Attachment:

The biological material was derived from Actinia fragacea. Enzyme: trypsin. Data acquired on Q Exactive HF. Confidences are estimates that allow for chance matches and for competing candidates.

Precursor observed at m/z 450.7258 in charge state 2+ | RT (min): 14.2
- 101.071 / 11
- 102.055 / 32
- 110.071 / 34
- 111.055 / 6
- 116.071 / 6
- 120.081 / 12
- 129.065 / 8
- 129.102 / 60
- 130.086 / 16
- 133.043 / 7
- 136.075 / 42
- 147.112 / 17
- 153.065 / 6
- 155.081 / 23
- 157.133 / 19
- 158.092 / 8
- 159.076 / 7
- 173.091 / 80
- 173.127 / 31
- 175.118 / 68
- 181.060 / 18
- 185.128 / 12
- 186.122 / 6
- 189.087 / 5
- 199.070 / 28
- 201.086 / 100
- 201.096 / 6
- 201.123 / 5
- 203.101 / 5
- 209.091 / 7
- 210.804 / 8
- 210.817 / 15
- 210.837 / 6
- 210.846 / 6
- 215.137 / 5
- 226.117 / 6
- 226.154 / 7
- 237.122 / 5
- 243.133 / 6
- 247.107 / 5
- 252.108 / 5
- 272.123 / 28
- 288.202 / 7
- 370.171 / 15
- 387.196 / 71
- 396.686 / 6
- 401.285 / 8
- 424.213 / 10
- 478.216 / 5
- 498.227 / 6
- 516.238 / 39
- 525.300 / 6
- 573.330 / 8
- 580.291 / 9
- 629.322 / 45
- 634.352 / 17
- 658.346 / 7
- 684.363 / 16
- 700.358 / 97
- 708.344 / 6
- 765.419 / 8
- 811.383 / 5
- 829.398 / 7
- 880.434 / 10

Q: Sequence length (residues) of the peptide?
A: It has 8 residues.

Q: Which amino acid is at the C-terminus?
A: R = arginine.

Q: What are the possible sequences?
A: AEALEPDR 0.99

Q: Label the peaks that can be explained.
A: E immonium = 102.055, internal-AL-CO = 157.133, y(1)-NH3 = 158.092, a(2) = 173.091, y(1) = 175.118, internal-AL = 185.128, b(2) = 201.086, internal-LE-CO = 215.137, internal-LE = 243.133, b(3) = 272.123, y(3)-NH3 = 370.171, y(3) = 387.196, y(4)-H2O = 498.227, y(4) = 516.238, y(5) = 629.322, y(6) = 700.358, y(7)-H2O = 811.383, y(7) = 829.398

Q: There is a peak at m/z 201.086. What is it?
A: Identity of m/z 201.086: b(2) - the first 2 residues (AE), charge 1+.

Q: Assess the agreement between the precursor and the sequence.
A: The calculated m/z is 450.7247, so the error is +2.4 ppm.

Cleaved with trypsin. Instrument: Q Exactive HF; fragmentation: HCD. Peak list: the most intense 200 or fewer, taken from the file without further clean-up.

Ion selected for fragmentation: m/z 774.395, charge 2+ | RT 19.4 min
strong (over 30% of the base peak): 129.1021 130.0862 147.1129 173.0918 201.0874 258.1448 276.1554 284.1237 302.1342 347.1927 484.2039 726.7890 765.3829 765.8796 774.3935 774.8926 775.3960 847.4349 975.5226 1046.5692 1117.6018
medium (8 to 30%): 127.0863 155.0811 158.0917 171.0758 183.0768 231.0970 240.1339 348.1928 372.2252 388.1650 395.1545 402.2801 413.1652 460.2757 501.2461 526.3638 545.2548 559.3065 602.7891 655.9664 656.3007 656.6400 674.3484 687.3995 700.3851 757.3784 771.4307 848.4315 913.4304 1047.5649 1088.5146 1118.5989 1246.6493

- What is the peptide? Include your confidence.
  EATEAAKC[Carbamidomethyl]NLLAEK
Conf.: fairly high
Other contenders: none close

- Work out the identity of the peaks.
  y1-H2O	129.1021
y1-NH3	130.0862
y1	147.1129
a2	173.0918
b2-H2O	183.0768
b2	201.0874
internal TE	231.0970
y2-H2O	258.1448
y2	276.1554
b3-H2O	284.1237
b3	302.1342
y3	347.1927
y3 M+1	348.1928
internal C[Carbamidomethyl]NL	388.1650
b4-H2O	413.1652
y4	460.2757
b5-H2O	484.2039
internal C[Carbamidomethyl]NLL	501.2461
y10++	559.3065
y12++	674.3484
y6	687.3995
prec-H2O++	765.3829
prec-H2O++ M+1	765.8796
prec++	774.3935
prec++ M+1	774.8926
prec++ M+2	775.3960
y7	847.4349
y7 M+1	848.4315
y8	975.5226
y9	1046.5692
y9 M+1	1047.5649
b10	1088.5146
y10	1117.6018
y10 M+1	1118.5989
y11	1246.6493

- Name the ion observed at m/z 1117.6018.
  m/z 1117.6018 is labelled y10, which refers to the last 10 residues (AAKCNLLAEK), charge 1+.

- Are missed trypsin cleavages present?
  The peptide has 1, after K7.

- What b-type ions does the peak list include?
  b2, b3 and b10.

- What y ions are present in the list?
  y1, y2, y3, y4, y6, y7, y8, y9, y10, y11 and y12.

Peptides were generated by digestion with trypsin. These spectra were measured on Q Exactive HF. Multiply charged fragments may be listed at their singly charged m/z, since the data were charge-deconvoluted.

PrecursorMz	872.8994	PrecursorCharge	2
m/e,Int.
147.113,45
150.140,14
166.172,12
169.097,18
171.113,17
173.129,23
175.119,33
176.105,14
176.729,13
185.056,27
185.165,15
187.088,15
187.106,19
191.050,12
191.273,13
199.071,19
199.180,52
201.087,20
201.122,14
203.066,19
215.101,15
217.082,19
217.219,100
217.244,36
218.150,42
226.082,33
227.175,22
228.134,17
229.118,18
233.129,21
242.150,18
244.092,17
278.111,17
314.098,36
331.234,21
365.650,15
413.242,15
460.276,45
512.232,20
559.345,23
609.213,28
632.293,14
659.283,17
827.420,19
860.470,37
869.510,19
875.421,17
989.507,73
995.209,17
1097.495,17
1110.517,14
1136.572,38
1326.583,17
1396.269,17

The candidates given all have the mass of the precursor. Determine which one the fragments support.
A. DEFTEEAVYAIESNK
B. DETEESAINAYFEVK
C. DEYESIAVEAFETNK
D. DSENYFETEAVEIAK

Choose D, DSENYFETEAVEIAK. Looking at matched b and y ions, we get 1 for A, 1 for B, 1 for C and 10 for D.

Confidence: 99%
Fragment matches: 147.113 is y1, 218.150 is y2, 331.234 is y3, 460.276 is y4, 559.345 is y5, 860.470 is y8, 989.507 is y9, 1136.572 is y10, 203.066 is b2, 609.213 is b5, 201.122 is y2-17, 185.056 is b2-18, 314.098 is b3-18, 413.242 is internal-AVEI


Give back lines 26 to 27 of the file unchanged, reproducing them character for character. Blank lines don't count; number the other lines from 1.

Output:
- 189.087 / 5
- 199.070 / 28